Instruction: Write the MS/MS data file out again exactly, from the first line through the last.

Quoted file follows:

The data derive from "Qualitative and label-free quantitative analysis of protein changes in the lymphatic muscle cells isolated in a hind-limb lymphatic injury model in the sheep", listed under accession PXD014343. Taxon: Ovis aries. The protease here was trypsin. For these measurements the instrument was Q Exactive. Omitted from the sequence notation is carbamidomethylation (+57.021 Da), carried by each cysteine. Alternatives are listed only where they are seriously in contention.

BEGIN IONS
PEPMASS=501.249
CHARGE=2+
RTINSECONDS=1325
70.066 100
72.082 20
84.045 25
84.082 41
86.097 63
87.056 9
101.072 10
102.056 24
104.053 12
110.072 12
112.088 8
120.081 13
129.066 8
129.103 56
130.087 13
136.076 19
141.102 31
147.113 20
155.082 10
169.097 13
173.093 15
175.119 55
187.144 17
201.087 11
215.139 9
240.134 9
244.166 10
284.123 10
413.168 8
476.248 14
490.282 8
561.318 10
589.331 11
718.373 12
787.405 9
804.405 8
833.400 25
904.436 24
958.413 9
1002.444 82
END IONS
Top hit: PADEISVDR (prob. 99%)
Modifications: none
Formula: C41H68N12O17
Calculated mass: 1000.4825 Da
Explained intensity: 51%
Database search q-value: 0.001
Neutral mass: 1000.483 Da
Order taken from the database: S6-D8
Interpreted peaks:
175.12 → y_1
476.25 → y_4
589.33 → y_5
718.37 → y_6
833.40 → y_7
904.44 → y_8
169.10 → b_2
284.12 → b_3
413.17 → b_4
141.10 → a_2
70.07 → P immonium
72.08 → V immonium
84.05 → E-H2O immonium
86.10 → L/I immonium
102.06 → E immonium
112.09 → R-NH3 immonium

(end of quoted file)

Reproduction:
The data derive from "Qualitative and label-free quantitative analysis of protein changes in the lymphatic muscle cells isolated in a hind-limb lymphatic injury model in the sheep", listed under accession PXD014343. Taxon: Ovis aries. The protease here was trypsin. For these measurements the instrument was Q Exactive. Omitted from the sequence notation is carbamidomethylation (+57.021 Da), carried by each cysteine. Alternatives are listed only where they are seriously in contention.

BEGIN IONS
PEPMASS=501.249
CHARGE=2+
RTINSECONDS=1325
70.066 100
72.082 20
84.045 25
84.082 41
86.097 63
87.056 9
101.072 10
102.056 24
104.053 12
110.072 12
112.088 8
120.081 13
129.066 8
129.103 56
130.087 13
136.076 19
141.102 31
147.113 20
155.082 10
169.097 13
173.093 15
175.119 55
187.144 17
201.087 11
215.139 9
240.134 9
244.166 10
284.123 10
413.168 8
476.248 14
490.282 8
561.318 10
589.331 11
718.373 12
787.405 9
804.405 8
833.400 25
904.436 24
958.413 9
1002.444 82
END IONS
Top hit: PADEISVDR (prob. 99%)
Modifications: none
Formula: C41H68N12O17
Calculated mass: 1000.4825 Da
Explained intensity: 51%
Database search q-value: 0.001
Neutral mass: 1000.483 Da
Order taken from the database: S6-D8
Interpreted peaks:
175.12 → y_1
476.25 → y_4
589.33 → y_5
718.37 → y_6
833.40 → y_7
904.44 → y_8
169.10 → b_2
284.12 → b_3
413.17 → b_4
141.10 → a_2
70.07 → P immonium
72.08 → V immonium
84.05 → E-H2O immonium
86.10 → L/I immonium
102.06 → E immonium
112.09 → R-NH3 immonium